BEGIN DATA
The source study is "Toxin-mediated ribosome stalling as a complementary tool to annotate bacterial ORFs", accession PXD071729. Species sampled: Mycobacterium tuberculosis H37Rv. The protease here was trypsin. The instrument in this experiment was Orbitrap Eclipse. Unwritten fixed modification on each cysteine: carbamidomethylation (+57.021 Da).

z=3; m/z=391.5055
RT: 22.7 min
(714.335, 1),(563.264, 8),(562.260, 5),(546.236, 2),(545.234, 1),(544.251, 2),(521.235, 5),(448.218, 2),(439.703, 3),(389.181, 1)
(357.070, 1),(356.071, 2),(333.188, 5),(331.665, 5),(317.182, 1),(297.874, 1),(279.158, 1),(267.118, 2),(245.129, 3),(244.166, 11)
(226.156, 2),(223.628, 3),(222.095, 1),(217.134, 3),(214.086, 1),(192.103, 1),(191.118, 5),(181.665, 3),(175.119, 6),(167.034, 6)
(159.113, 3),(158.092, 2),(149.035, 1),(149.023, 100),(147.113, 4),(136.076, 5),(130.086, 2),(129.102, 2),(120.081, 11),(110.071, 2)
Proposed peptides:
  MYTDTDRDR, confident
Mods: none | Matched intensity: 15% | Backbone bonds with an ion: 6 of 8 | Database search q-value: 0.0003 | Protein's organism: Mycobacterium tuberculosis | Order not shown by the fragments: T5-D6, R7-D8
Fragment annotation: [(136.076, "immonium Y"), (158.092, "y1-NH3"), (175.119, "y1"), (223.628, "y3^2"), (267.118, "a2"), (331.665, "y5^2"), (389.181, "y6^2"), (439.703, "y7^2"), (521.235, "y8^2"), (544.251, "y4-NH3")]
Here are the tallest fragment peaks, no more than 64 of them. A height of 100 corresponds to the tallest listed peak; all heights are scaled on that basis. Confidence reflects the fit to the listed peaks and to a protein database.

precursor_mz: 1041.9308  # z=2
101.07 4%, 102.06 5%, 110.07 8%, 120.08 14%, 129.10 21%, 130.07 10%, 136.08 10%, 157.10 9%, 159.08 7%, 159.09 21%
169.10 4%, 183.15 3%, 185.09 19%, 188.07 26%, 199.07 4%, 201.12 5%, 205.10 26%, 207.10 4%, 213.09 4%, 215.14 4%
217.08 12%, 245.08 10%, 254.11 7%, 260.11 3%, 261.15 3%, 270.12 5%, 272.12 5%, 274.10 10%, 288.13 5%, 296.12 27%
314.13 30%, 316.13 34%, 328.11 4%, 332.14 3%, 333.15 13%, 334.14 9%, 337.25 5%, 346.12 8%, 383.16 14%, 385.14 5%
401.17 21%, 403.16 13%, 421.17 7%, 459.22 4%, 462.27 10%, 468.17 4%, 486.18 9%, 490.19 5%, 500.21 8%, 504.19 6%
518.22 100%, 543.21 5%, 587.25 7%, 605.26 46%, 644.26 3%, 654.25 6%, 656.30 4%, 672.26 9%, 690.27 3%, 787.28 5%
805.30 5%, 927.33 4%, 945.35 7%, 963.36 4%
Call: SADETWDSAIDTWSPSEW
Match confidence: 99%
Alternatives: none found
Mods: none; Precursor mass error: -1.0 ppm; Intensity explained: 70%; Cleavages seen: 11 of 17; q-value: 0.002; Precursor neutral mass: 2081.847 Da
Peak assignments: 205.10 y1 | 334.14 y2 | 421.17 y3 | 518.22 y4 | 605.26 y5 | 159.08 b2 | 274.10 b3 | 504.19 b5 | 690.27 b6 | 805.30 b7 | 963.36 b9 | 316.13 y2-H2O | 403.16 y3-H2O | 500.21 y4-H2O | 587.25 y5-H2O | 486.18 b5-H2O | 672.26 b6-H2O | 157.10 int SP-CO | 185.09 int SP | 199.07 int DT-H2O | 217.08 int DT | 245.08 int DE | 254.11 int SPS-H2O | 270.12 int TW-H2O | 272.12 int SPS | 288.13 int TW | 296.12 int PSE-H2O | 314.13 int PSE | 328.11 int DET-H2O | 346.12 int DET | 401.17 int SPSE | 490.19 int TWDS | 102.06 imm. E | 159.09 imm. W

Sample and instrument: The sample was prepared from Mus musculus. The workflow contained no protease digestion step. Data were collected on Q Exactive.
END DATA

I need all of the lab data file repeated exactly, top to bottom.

The source study is "Toxin-mediated ribosome stalling as a complementary tool to annotate bacterial ORFs", accession PXD071729. Species sampled: Mycobacterium tuberculosis H37Rv. The protease here was trypsin. The instrument in this experiment was Orbitrap Eclipse. Unwritten fixed modification on each cysteine: carbamidomethylation (+57.021 Da).

z=3; m/z=391.5055
RT: 22.7 min
(714.335, 1),(563.264, 8),(562.260, 5),(546.236, 2),(545.234, 1),(544.251, 2),(521.235, 5),(448.218, 2),(439.703, 3),(389.181, 1)
(357.070, 1),(356.071, 2),(333.188, 5),(331.665, 5),(317.182, 1),(297.874, 1),(279.158, 1),(267.118, 2),(245.129, 3),(244.166, 11)
(226.156, 2),(223.628, 3),(222.095, 1),(217.134, 3),(214.086, 1),(192.103, 1),(191.118, 5),(181.665, 3),(175.119, 6),(167.034, 6)
(159.113, 3),(158.092, 2),(149.035, 1),(149.023, 100),(147.113, 4),(136.076, 5),(130.086, 2),(129.102, 2),(120.081, 11),(110.071, 2)
Proposed peptides:
  MYTDTDRDR, confident
Mods: none | Matched intensity: 15% | Backbone bonds with an ion: 6 of 8 | Database search q-value: 0.0003 | Protein's organism: Mycobacterium tuberculosis | Order not shown by the fragments: T5-D6, R7-D8
Fragment annotation: [(136.076, "immonium Y"), (158.092, "y1-NH3"), (175.119, "y1"), (223.628, "y3^2"), (267.118, "a2"), (331.665, "y5^2"), (389.181, "y6^2"), (439.703, "y7^2"), (521.235, "y8^2"), (544.251, "y4-NH3")]
Here are the tallest fragment peaks, no more than 64 of them. A height of 100 corresponds to the tallest listed peak; all heights are scaled on that basis. Confidence reflects the fit to the listed peaks and to a protein database.

precursor_mz: 1041.9308  # z=2
101.07 4%, 102.06 5%, 110.07 8%, 120.08 14%, 129.10 21%, 130.07 10%, 136.08 10%, 157.10 9%, 159.08 7%, 159.09 21%
169.10 4%, 183.15 3%, 185.09 19%, 188.07 26%, 199.07 4%, 201.12 5%, 205.10 26%, 207.10 4%, 213.09 4%, 215.14 4%
217.08 12%, 245.08 10%, 254.11 7%, 260.11 3%, 261.15 3%, 270.12 5%, 272.12 5%, 274.10 10%, 288.13 5%, 296.12 27%
314.13 30%, 316.13 34%, 328.11 4%, 332.14 3%, 333.15 13%, 334.14 9%, 337.25 5%, 346.12 8%, 383.16 14%, 385.14 5%
401.17 21%, 403.16 13%, 421.17 7%, 459.22 4%, 462.27 10%, 468.17 4%, 486.18 9%, 490.19 5%, 500.21 8%, 504.19 6%
518.22 100%, 543.21 5%, 587.25 7%, 605.26 46%, 644.26 3%, 654.25 6%, 656.30 4%, 672.26 9%, 690.27 3%, 787.28 5%
805.30 5%, 927.33 4%, 945.35 7%, 963.36 4%
Call: SADETWDSAIDTWSPSEW
Match confidence: 99%
Alternatives: none found
Mods: none; Precursor mass error: -1.0 ppm; Intensity explained: 70%; Cleavages seen: 11 of 17; q-value: 0.002; Precursor neutral mass: 2081.847 Da
Peak assignments: 205.10 y1 | 334.14 y2 | 421.17 y3 | 518.22 y4 | 605.26 y5 | 159.08 b2 | 274.10 b3 | 504.19 b5 | 690.27 b6 | 805.30 b7 | 963.36 b9 | 316.13 y2-H2O | 403.16 y3-H2O | 500.21 y4-H2O | 587.25 y5-H2O | 486.18 b5-H2O | 672.26 b6-H2O | 157.10 int SP-CO | 185.09 int SP | 199.07 int DT-H2O | 217.08 int DT | 245.08 int DE | 254.11 int SPS-H2O | 270.12 int TW-H2O | 272.12 int SPS | 288.13 int TW | 296.12 int PSE-H2O | 314.13 int PSE | 328.11 int DET-H2O | 346.12 int DET | 401.17 int SPSE | 490.19 int TWDS | 102.06 imm. E | 159.09 imm. W

Sample and instrument: The sample was prepared from Mus musculus. The workflow contained no protease digestion step. Data were collected on Q Exactive.